Recyclable exportsA campaign aimed at curbing criminal activity could cause headaches for those legally sending recyclable materials across the Pacific Ocean.

China’s General Administration of Customs announced it will launch the one-year campaign, which will target “foreign waste,” including plastics, industrial waste, electronics and other household waste materials.

The effort is part of a larger initiative some are translating into English as “National Sword 2017,” which is also targeting the smuggling, particularly by organized crime, of agricultural products, resource products, drugs, guns and more. It comes four years after China initiated its Operation Green Fence, an imports-enforcement campaign that sent ripples through the North American recycling supply chain.

The Institute of Scrap Recycling Industries (ISRI) is monitoring the new campaign and its impacts on companies sending shipments of recovered material from the U.S. to China. It first reported the new effort on Feb. 10 and provided an update on Feb. 15.

Echoes of Green Fence

In 2013, China launched Operation Green Fence, which targeted low-quality bales being shipped to China. The operation precipitated a drop in U.S. recyclables exports to China while opening opportunities for domestic reclaimers and helping to drive improvements in bale quality. In fall 2015, China launched a separate one-month crackdown focused on plastics.

Despite the new campaign’s aggressive name, it may not have as much of an impact on U.S. exporters as Operation Green Fence did.

“As compared with ‘Operation Green Fence,’ the market is less (panicked) this time due to the fact that market players are more disciplined than years ago,” said Steve Wong, executive president of the China Scrap Plastics Association (CSPA) and chairman of plastics recycling company Fukutomi. “Nevertheless, impacts are anticipated as more customs checks would be exercised, which means time and costs.”

Based in Hong Kong, Wong’s company sources recovered plastics from 15 countries, including large volumes from the U.S. and Europe. Wong is a member of the Plastics Committee of the Bureau of International Recycling (BIR), which reported the campaign on Feb. 9. He will speak at next month’s Plastics Recycling 2017 conference during a session focused on changes in China’s plastics recycling market.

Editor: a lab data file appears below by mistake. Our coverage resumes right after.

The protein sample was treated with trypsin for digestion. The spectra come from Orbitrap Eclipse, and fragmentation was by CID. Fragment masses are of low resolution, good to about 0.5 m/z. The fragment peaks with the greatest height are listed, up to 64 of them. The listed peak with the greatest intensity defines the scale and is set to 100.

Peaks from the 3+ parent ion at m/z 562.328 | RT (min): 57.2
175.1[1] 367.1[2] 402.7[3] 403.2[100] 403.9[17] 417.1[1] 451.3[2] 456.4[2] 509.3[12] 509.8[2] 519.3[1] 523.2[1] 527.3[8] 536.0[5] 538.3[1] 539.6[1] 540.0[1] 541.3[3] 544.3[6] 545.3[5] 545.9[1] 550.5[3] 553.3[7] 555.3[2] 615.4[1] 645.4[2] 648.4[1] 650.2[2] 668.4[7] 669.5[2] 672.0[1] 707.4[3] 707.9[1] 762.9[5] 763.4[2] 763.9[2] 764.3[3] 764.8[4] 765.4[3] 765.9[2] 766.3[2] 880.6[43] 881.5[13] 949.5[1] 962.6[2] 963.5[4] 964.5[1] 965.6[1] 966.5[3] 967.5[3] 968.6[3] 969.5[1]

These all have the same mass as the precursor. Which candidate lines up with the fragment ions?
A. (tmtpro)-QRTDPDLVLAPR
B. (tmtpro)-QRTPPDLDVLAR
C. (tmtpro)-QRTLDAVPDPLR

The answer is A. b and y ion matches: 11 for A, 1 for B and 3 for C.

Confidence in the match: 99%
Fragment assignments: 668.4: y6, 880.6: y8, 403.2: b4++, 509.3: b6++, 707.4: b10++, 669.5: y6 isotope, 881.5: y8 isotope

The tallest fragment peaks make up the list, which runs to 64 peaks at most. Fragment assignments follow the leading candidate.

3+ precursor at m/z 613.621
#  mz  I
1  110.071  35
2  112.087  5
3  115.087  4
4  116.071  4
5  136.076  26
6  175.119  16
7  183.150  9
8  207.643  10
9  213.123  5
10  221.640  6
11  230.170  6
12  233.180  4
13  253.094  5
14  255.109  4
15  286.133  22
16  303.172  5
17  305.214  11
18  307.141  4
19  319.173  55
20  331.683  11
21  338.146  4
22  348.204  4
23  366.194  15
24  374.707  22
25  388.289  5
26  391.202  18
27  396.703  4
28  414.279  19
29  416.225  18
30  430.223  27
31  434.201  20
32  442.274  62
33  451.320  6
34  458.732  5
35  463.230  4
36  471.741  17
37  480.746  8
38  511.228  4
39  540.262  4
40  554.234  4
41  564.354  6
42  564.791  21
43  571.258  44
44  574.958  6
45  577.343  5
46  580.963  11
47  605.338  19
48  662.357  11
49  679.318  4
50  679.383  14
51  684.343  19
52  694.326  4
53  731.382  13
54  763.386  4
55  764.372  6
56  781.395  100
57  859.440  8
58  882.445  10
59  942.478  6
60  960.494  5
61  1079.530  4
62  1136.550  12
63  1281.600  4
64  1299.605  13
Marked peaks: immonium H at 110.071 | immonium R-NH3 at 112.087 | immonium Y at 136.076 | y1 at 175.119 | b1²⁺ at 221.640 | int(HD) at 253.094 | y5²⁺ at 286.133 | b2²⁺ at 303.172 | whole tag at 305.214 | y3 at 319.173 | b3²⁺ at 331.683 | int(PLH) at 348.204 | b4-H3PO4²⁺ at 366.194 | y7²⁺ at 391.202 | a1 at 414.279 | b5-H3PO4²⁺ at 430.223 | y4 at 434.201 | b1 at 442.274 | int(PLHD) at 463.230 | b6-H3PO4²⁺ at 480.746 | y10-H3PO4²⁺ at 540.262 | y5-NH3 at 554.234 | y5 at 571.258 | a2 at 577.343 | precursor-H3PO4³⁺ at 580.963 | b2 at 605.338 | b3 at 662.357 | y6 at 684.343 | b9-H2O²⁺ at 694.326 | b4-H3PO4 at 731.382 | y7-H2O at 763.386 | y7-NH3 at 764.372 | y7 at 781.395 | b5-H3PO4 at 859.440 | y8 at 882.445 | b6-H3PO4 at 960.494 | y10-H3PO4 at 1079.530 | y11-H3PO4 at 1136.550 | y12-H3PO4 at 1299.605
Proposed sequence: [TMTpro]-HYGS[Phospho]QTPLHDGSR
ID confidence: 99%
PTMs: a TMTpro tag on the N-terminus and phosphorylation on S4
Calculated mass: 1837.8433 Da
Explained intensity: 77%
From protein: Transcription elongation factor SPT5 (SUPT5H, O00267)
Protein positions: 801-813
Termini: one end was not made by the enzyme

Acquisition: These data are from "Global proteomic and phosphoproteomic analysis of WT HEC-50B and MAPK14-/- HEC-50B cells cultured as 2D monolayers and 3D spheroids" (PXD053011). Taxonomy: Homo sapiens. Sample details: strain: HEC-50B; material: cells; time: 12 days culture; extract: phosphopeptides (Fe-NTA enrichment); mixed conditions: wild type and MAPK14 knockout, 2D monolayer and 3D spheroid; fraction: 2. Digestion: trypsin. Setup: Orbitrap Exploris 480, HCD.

What the new campaign entails

The General Administration of Customs (GAC) decided to launch the campaign during a Feb. 7 meeting in Beijing, according to Wong, who translated the name of the effort as “Border-gate Sword 2017” and noted that some are translating it as “National Sword 2017.” A translated article from Xinhua News Agency refers to the campaign as “Sharp Sword at the Gates of the Country 2017.”

Wong provided translated text from GAC’s press release, which pledges a focused crackdown on smuggling and illicit activities related to recyclable and waste materials. It noted GAC would cooperate with China’s environmental protection department to intercept “foreign waste” at ports of entry in order to protect public health and the environment.

ISRI provided additional details on the measures announced by GAC. Those included the following actions:

  • Implementing waste management systems and encouraging the establishment and use of centralized metals and plastics recycling parks in China.
  • Tightening supervision at ports and preventing small ports from processing imported metals and plastics they’re not equipped to handle.
  • Increasing corruption awareness and boosting enforcement against corrupt customs officials.
  • Tightening rules for compliance with waste import regulations, including higher penalties for smugglers.

“As the situation is evolving and we continue to reach out for more detailed information, we urge ISRI members to keep us informed of any challenges you face in preparing shipments for, and facilitating the transport of, scrap to China,” according to ISRI.


Machinex Harris